The aforementioned fact that John Cullum was the only white member of the cast is another interesting and controversial aspect of the show. As the Interlocutor, Cullum did interact with the rest of the characters, but mostly served as a narrator. The rest of the white characters - Victoria Price and Ruby Bates, the two white Alabama women who accused the boys of rape; the sheriff, lawyers, judge, and governor of Alabama - were all played in a very exaggerated fashion by black actors. But again, in my mind, setting up the show in this way only served to enhance the ridiculous nature of the story's proceedings - nine honest teenagers, who happen to be black, are telling the truth, and nothing they can possibly say will get anyone to believe their innocence. Colman Domingo as a collection of these characters really stood out as a presence on the Lyceum stage, although each seemed to run in the same vein as Mister Franklin, his character in Passing Strange. Jeremy Gumbs, who played Eugene Williams, the youngest of the Boys at only 13, was wonderful as well with his earnest, innocent nature (shown early on in the boys' arrest with the line, "Is that what rape means?") and his incredible dancing during the "Electric Chair" number. There really was not a weak link in the entire ensemble, and it was obvious that every single member of the cast was soaking up the last few moments of a show they loved dearly. The audience also showed their appreciation with thunderous applause after nearly every number.

The hype about Joshua Henry as Haywood Patterson, one of the boys who take the lead in defending the group's innocence, was certainly justified with his breathtaking performance. Mr. Henry made the correct decision to leave American Idiot to take on this role, however short-lived the show's run, because it gave him the chance to show off acting chops that I'd never have guessed he possessed. The monologue in which he reveals the reason he adamantly refuses to plead guilty to a crime he did not commit (*SPOILER - as a boy, he witnessed his own mother being raped by a white man*) brought me and many of the patrons seated around me to tears. And he sang and danced the role with ease; it's truly a travesty that his rendition of the gorgeous "Go Back Home," a clip of which can be seen here, won't be recorded on a Broadway cast recording. (An off-Broadway recording made during the show's run at the Vineyard Theatre, when the role of Patterson was played by Brandon Victor Dixon, is definitely still worth a listen.)

Because many of our readers may not have had the opportunity to catch one of The Scottsboro Boys' mere 49 performances on Broadway, I'd like to reveal the show's concluding scene, and perhaps its most breathtaking moment. The single woman in the cast, Sharon Washington, plays an ambiguous character credited as "The Lady"; she seems to be ever-present during the show, and at one point represents Haywood's mother, sending a care package of sorts to her son in prison in case they never see each other again. But in the show's final scene, The Lady is confronted by an anonymous white man as she sits on a chair in the center of the stage:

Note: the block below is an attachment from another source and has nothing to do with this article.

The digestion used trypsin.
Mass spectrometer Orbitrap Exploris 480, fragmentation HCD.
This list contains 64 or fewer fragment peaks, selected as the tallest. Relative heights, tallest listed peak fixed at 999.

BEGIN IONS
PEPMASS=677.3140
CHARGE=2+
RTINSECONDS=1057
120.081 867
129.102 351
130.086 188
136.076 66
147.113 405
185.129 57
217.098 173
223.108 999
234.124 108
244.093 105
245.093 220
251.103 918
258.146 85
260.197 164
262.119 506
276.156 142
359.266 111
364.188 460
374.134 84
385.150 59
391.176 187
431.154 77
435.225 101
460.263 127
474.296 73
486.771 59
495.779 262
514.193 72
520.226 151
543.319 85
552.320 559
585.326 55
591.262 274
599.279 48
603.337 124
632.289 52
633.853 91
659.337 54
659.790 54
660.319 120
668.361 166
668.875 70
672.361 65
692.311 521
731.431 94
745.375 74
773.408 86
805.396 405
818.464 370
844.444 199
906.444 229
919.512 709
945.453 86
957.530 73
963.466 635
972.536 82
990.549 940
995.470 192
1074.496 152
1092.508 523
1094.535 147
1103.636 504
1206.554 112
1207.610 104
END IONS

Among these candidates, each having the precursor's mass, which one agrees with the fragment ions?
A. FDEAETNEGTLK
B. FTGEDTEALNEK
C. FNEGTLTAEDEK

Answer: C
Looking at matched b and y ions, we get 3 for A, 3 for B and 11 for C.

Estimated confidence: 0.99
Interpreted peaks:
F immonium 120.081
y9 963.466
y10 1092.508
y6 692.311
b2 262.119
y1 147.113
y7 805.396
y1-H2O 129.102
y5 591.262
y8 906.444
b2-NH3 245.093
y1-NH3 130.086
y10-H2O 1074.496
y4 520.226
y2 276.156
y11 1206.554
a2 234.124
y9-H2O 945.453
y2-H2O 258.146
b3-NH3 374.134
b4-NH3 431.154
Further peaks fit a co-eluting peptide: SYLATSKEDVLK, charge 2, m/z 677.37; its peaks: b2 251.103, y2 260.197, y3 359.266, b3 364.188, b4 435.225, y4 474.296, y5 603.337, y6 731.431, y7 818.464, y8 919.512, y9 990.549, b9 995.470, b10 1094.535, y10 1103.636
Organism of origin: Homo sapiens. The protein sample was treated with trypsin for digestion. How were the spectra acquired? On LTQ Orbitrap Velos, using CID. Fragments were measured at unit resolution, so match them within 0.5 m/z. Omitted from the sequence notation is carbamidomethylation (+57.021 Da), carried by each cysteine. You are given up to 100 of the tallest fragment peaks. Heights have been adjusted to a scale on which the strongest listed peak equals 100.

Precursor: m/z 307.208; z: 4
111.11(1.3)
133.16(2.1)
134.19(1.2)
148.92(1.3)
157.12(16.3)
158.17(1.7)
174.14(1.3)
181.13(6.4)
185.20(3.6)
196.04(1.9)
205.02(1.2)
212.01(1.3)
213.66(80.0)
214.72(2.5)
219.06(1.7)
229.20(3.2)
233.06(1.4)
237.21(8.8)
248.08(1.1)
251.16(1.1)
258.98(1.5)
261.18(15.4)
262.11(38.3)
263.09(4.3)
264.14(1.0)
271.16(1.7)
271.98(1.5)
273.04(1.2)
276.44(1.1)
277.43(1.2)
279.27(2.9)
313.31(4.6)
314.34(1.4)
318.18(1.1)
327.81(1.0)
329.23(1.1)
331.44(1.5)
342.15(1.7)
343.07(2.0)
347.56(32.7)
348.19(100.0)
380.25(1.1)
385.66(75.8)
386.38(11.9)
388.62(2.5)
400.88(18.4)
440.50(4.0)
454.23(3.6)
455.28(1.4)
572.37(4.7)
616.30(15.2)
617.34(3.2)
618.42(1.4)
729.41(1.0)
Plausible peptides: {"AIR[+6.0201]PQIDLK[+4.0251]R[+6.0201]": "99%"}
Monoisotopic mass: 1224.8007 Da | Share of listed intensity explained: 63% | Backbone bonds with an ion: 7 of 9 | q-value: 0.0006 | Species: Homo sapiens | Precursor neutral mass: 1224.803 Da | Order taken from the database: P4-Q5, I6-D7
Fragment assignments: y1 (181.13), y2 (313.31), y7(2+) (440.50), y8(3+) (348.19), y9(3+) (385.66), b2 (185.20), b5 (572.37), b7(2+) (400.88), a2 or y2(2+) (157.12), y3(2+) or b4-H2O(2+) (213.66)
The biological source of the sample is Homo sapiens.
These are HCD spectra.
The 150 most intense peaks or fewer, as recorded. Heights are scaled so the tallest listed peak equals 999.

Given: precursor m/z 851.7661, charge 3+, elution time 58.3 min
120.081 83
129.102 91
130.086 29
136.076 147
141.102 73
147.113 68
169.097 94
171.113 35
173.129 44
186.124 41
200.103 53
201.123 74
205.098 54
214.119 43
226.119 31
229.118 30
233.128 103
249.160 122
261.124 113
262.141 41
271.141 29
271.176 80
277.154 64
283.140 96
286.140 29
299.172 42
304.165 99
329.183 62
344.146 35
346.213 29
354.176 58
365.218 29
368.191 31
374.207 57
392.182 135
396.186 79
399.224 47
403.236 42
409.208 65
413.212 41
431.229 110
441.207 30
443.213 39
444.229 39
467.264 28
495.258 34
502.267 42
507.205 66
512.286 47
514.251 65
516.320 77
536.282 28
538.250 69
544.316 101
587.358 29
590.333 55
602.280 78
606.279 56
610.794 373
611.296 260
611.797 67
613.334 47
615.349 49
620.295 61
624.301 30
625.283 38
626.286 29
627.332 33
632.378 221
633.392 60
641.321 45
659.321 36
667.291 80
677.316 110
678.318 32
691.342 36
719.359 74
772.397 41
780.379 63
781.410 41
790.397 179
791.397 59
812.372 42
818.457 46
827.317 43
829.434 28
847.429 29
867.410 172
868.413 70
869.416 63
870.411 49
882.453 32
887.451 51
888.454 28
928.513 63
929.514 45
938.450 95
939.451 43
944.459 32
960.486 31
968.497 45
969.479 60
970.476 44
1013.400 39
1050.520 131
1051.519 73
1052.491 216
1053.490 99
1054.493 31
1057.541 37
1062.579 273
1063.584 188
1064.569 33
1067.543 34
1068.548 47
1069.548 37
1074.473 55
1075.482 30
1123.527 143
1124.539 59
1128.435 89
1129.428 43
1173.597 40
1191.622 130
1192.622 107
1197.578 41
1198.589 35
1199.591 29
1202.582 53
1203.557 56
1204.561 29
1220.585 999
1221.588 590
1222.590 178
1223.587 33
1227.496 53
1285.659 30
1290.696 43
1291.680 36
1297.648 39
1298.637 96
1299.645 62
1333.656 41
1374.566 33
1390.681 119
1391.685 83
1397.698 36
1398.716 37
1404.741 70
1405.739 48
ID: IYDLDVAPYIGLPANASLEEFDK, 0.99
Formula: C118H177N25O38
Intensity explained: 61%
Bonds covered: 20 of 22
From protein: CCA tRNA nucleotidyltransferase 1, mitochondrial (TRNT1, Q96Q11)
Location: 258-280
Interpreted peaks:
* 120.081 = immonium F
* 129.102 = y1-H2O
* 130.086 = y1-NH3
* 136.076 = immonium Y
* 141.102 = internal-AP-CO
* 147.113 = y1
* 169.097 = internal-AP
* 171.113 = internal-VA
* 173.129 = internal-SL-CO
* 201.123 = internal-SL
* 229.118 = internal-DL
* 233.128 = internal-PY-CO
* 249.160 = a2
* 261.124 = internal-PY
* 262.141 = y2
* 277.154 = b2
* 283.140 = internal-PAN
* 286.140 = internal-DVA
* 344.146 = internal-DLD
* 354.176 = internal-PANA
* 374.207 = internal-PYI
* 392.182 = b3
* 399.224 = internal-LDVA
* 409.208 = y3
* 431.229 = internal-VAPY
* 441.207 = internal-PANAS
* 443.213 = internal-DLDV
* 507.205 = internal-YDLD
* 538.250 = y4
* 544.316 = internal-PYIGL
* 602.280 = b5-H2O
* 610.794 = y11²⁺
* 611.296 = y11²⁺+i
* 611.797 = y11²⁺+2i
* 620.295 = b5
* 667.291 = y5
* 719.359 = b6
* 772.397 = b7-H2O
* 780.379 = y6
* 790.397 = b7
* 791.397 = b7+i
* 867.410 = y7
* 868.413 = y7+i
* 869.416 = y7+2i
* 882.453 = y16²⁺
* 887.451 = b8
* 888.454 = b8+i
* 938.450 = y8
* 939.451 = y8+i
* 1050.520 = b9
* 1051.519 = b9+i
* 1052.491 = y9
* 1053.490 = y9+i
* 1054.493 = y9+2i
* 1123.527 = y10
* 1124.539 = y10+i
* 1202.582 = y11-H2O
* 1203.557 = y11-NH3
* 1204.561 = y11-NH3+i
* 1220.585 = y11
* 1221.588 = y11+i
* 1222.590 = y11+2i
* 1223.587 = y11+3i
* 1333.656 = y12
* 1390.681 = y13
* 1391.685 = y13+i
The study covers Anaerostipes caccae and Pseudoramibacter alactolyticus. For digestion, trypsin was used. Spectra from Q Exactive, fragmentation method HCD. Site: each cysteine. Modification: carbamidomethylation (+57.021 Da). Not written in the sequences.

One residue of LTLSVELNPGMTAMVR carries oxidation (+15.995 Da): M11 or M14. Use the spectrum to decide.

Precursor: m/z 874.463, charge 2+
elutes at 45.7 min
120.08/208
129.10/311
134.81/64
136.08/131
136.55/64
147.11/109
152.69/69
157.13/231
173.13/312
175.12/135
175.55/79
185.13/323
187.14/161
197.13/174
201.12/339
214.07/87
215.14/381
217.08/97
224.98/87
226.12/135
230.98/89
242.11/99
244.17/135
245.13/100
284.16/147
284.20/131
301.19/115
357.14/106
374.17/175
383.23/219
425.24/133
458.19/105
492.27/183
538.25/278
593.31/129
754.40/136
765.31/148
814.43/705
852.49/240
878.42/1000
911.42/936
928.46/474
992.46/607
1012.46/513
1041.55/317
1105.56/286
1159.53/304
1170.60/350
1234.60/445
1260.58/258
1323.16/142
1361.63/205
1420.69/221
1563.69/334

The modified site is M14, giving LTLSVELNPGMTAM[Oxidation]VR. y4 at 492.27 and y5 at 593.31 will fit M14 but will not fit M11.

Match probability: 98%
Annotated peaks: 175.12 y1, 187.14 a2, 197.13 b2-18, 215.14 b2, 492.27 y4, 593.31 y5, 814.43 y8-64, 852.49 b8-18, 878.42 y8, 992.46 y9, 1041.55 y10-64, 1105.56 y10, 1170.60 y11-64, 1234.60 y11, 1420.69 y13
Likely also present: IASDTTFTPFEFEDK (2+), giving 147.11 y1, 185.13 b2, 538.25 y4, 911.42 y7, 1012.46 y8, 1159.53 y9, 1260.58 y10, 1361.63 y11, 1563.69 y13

"Lady, you can't sit there - move to the back of the bus. Coloreds in the back of the bus!"

"No. Not no more. I'm going to sit here and rest my feet."
As the lighting faded to a blackout, the audience's collective revelation that a young Rosa Parks grew up in the midst of the Scottsboro Boys trial, and was in fact motivated to refuse to move to the back of the bus, just as Haywood Patterson refused to admit to a crime he didn't commit, left the theater completely breathless.

The show's producers have begun a campaign on their website to gauge audience interest in bringing The Scottsboro Boys back to Broadway in the spring, enabling it to be fresh in the minds of Tony committee voters for the 2011 Awards, and I would highly encourage our readers to show support for one of the most innovative and challenging shows on Broadway in years. While the subject matter of the show certainly has no commercialized, Disney-ified happy ending, I have only the highest recommendation for The Scottsboro Boys. Nearly two weeks later, I can say with certainty that the themes presented and critiqued in the show have been on my mind and will be for some time as I continue to wrestle with the mistreatment of the Scottsboro Boys, the relentless moral compass of Haywood Patterson, and the controversy surrounding the presentation of these historical events. The Scottsboro Boys is unarguably an excellent piece of art because it made me THINK. In the end, isn't that the purpose of good theater?